Subject clauses. Simple, right?
By Scott Cordell, Killam Cordell
Wrong. Subject clauses are, even for lawyers, one of the most complicated aspects of a contract of purchase and sale.
Is the subject clause in issue a true condition precedent such that no contract exists until the condition is fulfilled? Does it give the buyer (or less commonly the seller) a completely subjective right not to proceed with the transaction if they do not want to do so, such that the contract is really in the nature of an option? Or is it a clause which imposes an obligation to use “reasonable efforts” or “best efforts” to fulfil the subject upon the party intended to benefit from its existence?
These are complex legal questions that depend upon the precise wording of the contract and, in some cases, the circumstances surrounding its creation.
Before a cautionary tale, some advice—use the stock subject clauses recommended in the Professional Standards Manual, or provided by your brokerage. They have been drafted taking into account the lessons learned over time.
If an issue arises, and your client does not want to remove subjects drafted for their benefit, unless it is patently clear that it is not necessary, recommend that they seek legal advice immediately upon any indication they do not intend to remove subjects, and put that advice in writing. This is particularly so when your client does not want to remove subjects for reasons unrelated to the subjects. The following cautionary tale illustrates why.
A licensee prepares an offer. It includes typical subject clauses, making the contract “subject to” an inspection and financing. The client buyer, with some assistance from his agent, takes some initial steps to meet with banks about financing. The banks, not surprisingly, seek some information about the buyer’s financial position. Before it is provided, the buyer has an inspection of the property that reveals relatively minor defects, which the seller indicates they are prepared to fix.
It also leads to the buyer’s family members becoming concerned about spiritual aspects of the property. Subsequent inquiries confirm it is an estate sale, and the former elderly owner of the property died in the home. The buyer makes no further efforts to obtain financing, and instructs his agent that he will not purchase as he will not live in a home in which someone died.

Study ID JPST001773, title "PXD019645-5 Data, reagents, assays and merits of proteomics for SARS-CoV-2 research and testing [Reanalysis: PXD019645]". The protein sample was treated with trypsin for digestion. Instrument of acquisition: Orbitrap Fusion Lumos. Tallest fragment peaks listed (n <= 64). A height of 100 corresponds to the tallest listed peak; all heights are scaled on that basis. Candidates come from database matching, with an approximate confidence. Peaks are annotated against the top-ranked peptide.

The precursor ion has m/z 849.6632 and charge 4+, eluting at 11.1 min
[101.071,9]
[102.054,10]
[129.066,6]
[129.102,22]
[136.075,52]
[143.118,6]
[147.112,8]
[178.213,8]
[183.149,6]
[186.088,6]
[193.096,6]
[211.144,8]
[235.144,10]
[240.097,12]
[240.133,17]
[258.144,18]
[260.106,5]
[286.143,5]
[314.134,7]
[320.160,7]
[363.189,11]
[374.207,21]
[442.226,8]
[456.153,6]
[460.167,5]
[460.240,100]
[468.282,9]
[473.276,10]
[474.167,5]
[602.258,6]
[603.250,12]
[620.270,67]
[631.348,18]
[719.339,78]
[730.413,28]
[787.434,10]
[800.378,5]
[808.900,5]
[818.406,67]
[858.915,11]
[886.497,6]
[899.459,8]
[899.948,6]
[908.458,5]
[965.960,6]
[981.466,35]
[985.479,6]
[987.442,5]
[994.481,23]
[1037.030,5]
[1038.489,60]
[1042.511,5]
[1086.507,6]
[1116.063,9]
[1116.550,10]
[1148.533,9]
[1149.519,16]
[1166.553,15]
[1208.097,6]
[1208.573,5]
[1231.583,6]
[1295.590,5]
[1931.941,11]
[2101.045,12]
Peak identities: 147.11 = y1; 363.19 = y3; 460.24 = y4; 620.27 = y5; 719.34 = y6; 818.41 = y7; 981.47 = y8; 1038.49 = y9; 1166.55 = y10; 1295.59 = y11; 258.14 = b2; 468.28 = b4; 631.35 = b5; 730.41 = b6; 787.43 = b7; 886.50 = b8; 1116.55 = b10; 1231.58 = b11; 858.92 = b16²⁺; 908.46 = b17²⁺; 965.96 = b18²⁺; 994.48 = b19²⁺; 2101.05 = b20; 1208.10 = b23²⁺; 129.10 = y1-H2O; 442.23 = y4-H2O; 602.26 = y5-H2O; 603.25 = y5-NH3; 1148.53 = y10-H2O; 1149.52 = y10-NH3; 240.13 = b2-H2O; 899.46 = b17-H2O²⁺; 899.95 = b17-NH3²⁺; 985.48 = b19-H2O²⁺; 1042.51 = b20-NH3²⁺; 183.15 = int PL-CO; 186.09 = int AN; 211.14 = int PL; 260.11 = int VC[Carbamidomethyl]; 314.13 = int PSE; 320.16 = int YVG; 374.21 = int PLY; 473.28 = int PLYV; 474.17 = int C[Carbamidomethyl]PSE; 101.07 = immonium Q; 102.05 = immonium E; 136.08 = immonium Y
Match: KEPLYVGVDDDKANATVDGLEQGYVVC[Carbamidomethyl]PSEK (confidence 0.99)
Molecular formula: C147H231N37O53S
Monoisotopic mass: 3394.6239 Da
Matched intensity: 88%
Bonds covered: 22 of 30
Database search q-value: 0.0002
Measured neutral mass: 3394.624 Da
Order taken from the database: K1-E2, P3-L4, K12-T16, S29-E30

What should the agent do? To avoid risk, the licensee should advise the client that they should seek legal advice before any position is expressed to the seller. If they do not do so, it is at their peril.
In the case of Harris v. Ye[i], a buyer in similar circumstances resiled from a transaction without the benefit of legal advice, believing the subject clauses provided protection. The seller estate “resold” at a $300,000 loss, and sued for the difference, taking the position that the contract imposed an obligation for the buyer to use good faith efforts to fulfil the subject terms.
The court agreed, on the particular terms of the contract, that the buyer had such an obligation and did not fulfil it, given he had abandoned efforts to find financing upon becoming concerned about the spiritual aspects of the property.
Judgment was awarded in favour of the seller, leading to a claim by the buyers against their agent, alleging, among other things, that the licensee had communicated a repudiation of the contract without advising of the risk of doing so, or recommending legal advice. While the claim was eventually resolved, the licensee was embroiled for years in litigation.
The Harris case was decided without reference to the Supreme Court of Canada’s decision in Bhasin v. Hyrnew[ii] (which had only recently come down), in which the court found, using several cases dealing with subject clauses in its analysis, that there was an implied duty of good faith in the performance of a contract.
This decision has already been relied upon by a BC Court in Zhang v Amaral-Gurgel[iii], where it was found that a seller could not use a subject clause allowing their counsel to review the contract of purchase and sale to resile from the transaction and accept a later-received, higher offer.
Bottom line: Issues related to subject clauses are complex. Use the standard clauses, and strongly consider recommending legal advice in circumstances where your clients give an indication they may wish to resile from a transaction on the basis of a subject clause, particularly if it does not appear to be a legitimate reason.
[i] Harris v Ye (2015) Unreported Vancouver Registry #S138347
[ii] Bhasin v Hyrnew, 2014 SCC 71
[iii] Zhang v Amaral-Gurgel, 2017 BCSC 1561
*For additional information on subject clauses, see also Scott Twining’s article “Subject Clauses: Let’s Make a Deal” in the May 2014 Risk Report.